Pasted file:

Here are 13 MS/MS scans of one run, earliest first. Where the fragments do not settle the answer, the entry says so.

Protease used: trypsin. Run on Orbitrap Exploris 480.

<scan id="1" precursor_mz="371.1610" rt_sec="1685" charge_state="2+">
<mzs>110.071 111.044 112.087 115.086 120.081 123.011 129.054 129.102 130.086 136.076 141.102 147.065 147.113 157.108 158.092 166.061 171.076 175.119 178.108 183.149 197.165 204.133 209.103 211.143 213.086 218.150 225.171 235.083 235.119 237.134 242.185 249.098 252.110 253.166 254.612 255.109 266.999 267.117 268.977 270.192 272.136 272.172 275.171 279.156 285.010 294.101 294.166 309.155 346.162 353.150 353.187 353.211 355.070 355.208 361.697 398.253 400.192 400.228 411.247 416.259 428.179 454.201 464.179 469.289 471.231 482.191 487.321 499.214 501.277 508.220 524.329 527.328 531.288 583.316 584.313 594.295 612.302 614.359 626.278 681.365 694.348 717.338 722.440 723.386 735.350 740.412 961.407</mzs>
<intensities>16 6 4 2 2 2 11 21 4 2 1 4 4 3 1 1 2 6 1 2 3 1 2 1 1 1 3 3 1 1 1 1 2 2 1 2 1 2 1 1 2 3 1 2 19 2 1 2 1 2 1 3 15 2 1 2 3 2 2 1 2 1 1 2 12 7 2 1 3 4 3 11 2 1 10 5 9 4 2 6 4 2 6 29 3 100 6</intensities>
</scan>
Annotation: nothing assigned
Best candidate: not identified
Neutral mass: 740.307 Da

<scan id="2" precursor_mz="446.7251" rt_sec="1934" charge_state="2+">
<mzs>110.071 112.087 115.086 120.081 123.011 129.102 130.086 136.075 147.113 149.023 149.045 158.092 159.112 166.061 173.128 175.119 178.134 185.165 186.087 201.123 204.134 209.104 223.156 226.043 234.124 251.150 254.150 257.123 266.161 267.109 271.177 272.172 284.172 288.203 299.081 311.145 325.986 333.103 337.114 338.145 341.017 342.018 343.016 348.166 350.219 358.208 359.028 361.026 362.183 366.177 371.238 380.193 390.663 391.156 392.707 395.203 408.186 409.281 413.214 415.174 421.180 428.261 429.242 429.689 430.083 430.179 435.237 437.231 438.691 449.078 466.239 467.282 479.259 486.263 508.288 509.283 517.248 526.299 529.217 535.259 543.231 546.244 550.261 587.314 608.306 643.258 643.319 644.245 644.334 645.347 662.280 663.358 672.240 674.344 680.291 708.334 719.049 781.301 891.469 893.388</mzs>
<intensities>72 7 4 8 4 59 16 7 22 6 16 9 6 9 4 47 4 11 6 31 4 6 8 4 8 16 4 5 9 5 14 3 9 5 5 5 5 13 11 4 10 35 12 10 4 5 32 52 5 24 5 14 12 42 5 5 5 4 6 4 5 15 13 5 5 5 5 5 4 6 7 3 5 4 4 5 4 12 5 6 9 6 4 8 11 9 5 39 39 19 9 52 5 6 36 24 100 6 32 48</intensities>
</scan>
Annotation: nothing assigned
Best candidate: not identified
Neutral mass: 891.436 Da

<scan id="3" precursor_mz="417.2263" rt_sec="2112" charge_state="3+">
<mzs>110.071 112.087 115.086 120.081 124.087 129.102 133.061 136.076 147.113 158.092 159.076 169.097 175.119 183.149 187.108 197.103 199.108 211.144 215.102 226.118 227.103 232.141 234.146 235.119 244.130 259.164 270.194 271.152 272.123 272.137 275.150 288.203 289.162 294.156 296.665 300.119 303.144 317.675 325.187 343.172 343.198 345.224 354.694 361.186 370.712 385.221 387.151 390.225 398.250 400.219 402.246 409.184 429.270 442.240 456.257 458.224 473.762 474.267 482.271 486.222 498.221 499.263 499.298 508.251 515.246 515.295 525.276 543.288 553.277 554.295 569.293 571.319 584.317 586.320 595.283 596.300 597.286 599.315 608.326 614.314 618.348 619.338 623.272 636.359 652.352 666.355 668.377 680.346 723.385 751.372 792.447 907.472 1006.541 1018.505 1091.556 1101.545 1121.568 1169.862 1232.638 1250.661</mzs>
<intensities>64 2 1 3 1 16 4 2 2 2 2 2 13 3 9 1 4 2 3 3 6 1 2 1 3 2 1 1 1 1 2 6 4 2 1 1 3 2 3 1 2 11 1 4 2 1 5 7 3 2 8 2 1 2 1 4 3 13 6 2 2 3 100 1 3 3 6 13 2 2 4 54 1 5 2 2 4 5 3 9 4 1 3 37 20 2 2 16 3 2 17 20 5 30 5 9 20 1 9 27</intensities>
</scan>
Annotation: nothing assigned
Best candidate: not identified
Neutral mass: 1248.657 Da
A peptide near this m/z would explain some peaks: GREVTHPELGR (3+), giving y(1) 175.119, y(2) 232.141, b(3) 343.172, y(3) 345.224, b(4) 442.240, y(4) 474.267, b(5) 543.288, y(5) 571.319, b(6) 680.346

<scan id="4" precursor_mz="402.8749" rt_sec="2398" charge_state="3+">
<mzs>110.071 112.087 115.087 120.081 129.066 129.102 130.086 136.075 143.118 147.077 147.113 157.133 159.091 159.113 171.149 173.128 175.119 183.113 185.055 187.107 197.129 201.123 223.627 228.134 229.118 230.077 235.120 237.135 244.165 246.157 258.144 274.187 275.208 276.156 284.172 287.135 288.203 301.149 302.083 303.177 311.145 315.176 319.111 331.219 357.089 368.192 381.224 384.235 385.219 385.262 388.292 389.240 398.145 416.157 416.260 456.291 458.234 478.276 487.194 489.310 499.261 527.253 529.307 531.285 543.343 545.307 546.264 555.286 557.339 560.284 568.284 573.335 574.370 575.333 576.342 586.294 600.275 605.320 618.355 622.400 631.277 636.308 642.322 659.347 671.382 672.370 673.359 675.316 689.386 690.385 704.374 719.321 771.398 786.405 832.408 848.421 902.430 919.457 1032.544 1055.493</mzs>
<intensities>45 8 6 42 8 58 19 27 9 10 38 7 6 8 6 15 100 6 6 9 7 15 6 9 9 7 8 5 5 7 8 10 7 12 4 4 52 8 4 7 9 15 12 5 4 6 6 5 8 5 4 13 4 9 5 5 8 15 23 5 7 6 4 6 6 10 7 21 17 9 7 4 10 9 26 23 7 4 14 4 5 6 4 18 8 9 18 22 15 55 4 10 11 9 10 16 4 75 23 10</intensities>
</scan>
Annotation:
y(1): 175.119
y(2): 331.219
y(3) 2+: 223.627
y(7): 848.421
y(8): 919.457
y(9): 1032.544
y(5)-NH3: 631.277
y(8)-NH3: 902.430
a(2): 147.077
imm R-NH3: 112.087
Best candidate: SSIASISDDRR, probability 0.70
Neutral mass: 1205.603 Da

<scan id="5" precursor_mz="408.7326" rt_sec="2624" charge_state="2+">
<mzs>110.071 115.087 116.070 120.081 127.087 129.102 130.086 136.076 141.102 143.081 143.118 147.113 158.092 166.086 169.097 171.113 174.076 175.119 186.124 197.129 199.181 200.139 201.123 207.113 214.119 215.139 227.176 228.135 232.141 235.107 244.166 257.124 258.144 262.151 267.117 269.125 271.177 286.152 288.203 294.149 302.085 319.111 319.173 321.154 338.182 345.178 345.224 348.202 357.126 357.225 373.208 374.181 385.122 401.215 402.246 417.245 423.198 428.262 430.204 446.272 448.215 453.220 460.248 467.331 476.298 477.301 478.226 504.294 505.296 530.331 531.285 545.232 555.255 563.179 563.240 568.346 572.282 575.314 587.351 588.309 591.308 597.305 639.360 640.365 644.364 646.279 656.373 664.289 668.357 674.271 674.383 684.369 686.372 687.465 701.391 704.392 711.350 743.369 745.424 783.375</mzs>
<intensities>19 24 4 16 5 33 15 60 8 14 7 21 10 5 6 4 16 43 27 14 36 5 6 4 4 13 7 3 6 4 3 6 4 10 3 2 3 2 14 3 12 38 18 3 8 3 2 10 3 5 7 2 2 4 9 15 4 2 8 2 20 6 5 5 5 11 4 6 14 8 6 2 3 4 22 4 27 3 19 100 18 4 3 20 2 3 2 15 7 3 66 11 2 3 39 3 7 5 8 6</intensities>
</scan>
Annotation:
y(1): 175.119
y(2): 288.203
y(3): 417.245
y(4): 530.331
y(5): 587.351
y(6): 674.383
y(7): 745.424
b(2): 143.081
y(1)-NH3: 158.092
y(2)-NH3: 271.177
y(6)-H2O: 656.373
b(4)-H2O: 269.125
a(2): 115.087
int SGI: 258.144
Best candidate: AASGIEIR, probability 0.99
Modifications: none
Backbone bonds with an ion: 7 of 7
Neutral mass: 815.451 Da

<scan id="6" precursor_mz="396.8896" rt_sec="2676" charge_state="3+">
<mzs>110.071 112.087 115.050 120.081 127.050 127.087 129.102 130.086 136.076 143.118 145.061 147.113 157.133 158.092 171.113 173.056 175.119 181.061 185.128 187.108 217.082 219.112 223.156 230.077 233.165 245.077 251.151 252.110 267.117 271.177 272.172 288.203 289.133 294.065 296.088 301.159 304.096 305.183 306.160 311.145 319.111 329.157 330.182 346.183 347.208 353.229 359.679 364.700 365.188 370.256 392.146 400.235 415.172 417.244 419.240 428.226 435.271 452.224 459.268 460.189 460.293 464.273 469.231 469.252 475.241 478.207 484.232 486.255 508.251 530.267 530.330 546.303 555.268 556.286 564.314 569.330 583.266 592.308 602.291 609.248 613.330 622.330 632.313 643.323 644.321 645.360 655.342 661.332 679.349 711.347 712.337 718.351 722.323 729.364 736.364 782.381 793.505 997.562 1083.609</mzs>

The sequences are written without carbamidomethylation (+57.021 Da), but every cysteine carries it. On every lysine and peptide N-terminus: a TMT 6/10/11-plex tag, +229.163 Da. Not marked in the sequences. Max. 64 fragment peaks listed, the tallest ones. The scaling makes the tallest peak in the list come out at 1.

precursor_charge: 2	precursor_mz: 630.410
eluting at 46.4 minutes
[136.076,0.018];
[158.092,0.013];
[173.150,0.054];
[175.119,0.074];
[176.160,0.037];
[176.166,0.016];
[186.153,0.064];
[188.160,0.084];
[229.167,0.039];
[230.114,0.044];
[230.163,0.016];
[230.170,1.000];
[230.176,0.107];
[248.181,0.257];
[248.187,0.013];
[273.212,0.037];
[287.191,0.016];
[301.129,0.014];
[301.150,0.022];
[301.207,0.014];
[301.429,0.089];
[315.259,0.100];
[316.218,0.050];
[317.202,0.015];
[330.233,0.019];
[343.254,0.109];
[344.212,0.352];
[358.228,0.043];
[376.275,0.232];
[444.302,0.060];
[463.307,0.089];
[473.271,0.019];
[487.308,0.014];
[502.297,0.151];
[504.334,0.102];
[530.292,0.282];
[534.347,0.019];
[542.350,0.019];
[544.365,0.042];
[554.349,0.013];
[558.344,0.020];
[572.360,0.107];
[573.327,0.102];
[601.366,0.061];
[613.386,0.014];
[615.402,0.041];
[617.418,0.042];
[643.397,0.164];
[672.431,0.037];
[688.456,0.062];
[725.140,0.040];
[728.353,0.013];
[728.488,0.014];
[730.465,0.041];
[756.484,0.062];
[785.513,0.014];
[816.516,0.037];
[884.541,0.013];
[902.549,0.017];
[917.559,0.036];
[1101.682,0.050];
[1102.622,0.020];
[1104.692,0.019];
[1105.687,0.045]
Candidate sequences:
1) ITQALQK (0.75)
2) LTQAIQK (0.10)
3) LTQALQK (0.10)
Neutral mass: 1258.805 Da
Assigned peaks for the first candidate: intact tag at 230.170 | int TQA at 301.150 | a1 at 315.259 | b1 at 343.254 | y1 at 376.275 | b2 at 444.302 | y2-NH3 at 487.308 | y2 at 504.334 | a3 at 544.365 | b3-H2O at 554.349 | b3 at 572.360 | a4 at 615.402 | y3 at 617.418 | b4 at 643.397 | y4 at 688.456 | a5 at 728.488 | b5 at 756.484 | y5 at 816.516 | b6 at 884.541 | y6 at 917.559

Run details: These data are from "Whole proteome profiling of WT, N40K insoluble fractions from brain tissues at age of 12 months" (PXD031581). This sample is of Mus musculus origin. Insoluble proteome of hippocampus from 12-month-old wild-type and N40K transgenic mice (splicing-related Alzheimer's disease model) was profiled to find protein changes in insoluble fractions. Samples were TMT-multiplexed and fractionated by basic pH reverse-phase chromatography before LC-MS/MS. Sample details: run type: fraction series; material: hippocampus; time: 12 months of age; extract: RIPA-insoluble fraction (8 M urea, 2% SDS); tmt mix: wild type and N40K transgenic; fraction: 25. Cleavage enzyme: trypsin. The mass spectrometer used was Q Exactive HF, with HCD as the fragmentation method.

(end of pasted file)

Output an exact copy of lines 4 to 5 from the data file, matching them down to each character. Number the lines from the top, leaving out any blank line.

<mzs>110.071 111.044 112.087 115.086 120.081 123.011 129.054 129.102 130.086 136.076 141.102 147.065 147.113 157.108 158.092 166.061 171.076 175.119 178.108 183.149 197.165 204.133 209.103 211.143 213.086 218.150 225.171 235.083 235.119 237.134 242.185 249.098 252.110 253.166 254.612 255.109 266.999 267.117 268.977 270.192 272.136 272.172 275.171 279.156 285.010 294.101 294.166 309.155 346.162 353.150 353.187 353.211 355.070 355.208 361.697 398.253 400.192 400.228 411.247 416.259 428.179 454.201 464.179 469.289 471.231 482.191 487.321 499.214 501.277 508.220 524.329 527.328 531.288 583.316 584.313 594.295 612.302 614.359 626.278 681.365 694.348 717.338 722.440 723.386 735.350 740.412 961.407</mzs>
<intensities>16 6 4 2 2 2 11 21 4 2 1 4 4 3 1 1 2 6 1 2 3 1 2 1 1 1 3 3 1 1 1 1 2 2 1 2 1 2 1 1 2 3 1 2 19 2 1 2 1 2 1 3 15 2 1 2 3 2 2 1 2 1 1 2 12 7 2 1 3 4 3 11 2 1 10 5 9 4 2 6 4 2 6 29 3 100 6</intensities>